This weekend marks the 50th anniversary of the Palm Sunday tornados that struck throughout northern Indiana and the midwest. An article in Friday’s Goshen, Ind., News, recounts the impact on Elkhart County, which was severely impacted by the storms. Included in the story is the account of Audrey Leek, who with her husband, Richard, were conducting an evening youth program at the Grace Brethren Church. A portion of the story appears below. Click here to read the complete article.
50 YEARS LATER: Residents recall fateful Palm Sunday
‘I couldn’t see anything’
Audrey Leek and her late husband, Richard, were conducting an evening youth program at Grace Brethren Church at the corner of C.R. 20 and C.R. 111 in Dunlap, just west of where the Concord Mall now stands, when the second killer tornado struck.
“We didn’t know what was going on when someone told us to stay down away from the windows,” Leek said. “I had my eyes closed and then I happened to open my eyes. I looked up and saw two boys, mine and the pastor’s son standing by a window. I told them to get away. I couldn’t resist looking out the window and all I saw was everything full of dirt. I couldn’t see anything.”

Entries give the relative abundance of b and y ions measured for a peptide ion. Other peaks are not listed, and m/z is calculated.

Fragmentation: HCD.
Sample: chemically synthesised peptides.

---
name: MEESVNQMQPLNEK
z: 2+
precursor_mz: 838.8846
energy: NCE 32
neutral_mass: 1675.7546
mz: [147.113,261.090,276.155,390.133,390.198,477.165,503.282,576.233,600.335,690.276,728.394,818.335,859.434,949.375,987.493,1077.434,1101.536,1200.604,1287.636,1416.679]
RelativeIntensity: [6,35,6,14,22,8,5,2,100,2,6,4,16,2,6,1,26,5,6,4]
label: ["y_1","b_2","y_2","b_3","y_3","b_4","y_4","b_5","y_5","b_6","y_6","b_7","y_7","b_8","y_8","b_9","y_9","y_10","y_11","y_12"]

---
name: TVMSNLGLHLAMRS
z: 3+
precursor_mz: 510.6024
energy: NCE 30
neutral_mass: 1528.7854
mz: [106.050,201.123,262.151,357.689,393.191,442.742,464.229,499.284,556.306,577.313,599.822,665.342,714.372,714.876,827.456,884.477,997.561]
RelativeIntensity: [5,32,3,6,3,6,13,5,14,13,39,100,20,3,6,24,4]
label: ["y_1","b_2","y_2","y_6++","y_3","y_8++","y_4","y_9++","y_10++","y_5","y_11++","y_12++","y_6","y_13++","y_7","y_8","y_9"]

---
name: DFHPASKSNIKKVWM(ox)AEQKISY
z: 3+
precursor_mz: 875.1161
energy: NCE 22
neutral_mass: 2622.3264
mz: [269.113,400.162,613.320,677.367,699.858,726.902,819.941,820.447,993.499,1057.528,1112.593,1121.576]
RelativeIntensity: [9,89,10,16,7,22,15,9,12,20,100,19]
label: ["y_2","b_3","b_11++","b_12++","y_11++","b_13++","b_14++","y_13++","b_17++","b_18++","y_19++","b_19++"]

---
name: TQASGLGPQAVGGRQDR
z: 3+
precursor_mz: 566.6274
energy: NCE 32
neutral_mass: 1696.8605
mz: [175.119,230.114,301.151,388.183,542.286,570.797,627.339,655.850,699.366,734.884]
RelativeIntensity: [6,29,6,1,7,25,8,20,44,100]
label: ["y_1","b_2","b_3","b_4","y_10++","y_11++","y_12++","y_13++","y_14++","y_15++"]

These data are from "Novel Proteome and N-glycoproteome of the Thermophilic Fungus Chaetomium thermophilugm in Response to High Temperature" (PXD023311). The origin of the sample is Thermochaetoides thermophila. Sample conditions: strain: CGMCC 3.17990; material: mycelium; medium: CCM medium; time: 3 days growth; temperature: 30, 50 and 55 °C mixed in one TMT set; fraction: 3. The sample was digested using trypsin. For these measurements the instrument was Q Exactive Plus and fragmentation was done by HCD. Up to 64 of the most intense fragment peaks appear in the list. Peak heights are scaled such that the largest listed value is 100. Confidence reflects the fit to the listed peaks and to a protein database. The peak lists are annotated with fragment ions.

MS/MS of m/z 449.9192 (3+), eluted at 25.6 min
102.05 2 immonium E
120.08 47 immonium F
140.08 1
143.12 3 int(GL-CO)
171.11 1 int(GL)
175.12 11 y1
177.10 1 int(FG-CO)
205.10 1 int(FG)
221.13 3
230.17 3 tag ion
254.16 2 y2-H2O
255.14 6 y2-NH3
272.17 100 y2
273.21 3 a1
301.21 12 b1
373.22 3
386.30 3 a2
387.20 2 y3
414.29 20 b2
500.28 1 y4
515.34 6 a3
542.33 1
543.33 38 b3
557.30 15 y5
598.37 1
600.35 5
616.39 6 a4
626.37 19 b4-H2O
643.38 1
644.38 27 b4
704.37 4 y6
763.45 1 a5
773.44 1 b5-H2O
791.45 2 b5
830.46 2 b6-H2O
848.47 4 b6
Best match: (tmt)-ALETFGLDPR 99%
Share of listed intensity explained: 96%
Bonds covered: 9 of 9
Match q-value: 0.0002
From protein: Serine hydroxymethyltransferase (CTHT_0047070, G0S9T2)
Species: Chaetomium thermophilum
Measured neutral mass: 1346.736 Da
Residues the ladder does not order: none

The second tornado, the one that would wipe out Sunnyside, was on its way. Leek said people started running into the church from outside to take refuge as the killer storm approached.
The storm narrowly missed them.
When the all-clear was given in the aftermath of the tornadoes, Leek said it wasn’t an easy task for the couple, who lived at 3370 Hammond Avenue, across the road from C.R. 45. They were within the perimeter near Sunnyside subdivision, which had been completely destroyed.
The 91-year-old doesn’t remember the time sequence after the tornadoes hit but recalled the National Guard had arrived and set up a perimeter for emergency personnel and to safeguard against looters in the hard-hit areas.
“When we were told it was safe to go home after church, my husband was told he had to go to the (Dunlap) fire station and get an identification tag,” Leek said. “It was so they knew we lived there.”
The yellow paper identification tag was two inches by two inches in diameter with a knotted string through a hole in the top.
“We had it (the tag) on the sun visor of our station wagon,” Leek said. “I remember that Wednesday when we went to see LBJ (President Lyndon B. Johnson) and were trying to get home before dinner. The National Guard wouldn’t let us through because they hadn’t received the all-clear even though we had heard on the radio the President had left the area. We had to respect that and I learned what it was like to be under guard duty. I didn’t like it.”
Click here to read the complete article.